Children of the Welfare State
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Children of the Welfare State : Civilising Practices in Schools, Childcare and Families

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Description

This original ethnographic study looks at how children are `civilised' within child institutions, such as schools, day care centres and families, under the auspices of the welfare state. As part of a general discussion on civilising projects and the role of state institutions, the authors focus on Denmark, a country characterised by the extent of time children use in public institutions from an early age. They look at the extraordinary amount of attention and effort put into the process of upbringing by the state, as well as the widespread co-operation in this by parents across the social spectrum. Taking as its point of departure the sociologist Norbert Elias' concept of civilising, Children of the Welfare State explores the ideals of civilised conduct expressed through institutional upbringing and examine how children of different age, gender, ethnicity and social backgrounds experience and react to these norms and efforts. The analysis demonstrates that welfare state institutions, though characterised by a strong egalitarian ideal, create distinctions between social groups, teach children about moral hierarchies in society and prompts them to identify as more or less civilised citizens of the state.show more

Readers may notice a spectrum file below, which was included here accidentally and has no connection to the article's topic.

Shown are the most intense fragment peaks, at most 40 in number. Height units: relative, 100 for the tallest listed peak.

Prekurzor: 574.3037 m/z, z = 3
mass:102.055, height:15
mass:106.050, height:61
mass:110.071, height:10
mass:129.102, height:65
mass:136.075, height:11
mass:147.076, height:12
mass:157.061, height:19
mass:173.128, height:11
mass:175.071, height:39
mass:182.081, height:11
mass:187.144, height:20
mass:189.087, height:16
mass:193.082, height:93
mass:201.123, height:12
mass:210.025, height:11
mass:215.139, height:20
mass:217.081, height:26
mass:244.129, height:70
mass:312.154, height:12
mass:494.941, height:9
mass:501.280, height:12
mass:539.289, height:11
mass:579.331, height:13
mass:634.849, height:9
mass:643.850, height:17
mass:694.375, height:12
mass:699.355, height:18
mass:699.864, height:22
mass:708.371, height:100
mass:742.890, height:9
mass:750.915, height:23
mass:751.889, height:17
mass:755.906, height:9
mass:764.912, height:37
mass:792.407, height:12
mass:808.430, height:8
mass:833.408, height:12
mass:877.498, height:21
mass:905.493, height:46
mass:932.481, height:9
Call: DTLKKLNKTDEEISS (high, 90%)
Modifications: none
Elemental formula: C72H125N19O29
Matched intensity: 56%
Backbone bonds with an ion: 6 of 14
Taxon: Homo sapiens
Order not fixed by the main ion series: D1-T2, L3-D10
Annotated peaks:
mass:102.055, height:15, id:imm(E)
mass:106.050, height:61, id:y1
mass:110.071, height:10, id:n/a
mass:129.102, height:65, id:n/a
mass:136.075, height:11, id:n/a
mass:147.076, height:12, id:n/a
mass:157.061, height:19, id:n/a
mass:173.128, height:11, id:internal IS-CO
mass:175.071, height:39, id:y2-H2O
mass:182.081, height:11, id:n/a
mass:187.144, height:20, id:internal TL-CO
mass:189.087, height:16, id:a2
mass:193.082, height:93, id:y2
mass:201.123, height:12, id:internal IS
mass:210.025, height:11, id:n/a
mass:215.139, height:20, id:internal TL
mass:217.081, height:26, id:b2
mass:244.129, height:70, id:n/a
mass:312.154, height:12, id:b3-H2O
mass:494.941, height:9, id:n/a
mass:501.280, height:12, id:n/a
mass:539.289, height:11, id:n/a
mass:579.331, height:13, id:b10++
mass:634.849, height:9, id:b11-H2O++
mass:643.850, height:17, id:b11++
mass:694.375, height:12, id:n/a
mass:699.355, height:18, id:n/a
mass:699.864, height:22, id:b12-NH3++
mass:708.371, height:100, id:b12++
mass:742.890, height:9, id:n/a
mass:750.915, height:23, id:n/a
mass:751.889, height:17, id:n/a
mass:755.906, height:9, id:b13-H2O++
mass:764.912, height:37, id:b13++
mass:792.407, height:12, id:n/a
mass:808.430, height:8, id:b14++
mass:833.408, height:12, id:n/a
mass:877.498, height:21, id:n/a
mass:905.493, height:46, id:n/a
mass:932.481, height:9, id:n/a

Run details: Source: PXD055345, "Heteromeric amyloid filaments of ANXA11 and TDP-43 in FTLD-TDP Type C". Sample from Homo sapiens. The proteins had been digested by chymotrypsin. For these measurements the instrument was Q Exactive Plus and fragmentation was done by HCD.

Product details

  • Hardback | 304 pages
  • 135 x 215 x 27.94mm | 480.81g
  • PLUTO PRESS
  • London, United Kingdom
  • English
  • 0745336094
  • 9780745336091

About Eva Gullov

Laura Gilliam is Associate Professor in the Department of Educational Anthropology, School of Education, at the University of Aarhus, Denmark. Eva Gullov is Associate Professor in the Department of Educational Anthropology, School of Education, at the University of Aarhus, Denmark & Professor at the Department of Education, University of Agder, Norway.show more

Review quote

'Makes a valuable contribution to the anthropological study of childhood' -- Peace News 'This detailed empirical study of how Danish children are brought up, or 'civilised' - whether within families or public institutions - is a major contribution to our understanding of Scandinavian welfare states, a powerful argument for the role of ethnography in comparative policy debates, and a must-read for anyone interested in childhood' -- Richard Jenkins, Emeritus Professor of Sociology, University of Sheffieldshow more

Table of contents

Introduction 1. On Civilising: A Perspective on Childrearing, Conduct and Distinctions 2. Society's Children: Institutionalisation and Changing Perceptions of Children and Upbringing 3. Civilising the Youngest: An Ambiguous Endeavour 4. The Not-yet-civilised: Negotiating the Kindergarten's Civilising Project 5. Social Children and Good Classes: Moulding Civilised Communities in the First Year of School 6. The Impossible Bilingual Boys: Civilising Efforts and Oppositional Forms in a Multi-ethnic Class 7. The Decent Citizens: Lessons on Moral Superiority and the Immorality of Wealth in a Class of Privileged Youth 8. The Civilised Family Life: Childrearing in Affluent Families 9. Civilising Institutions: Cultural Norms and Social Consequencesshow more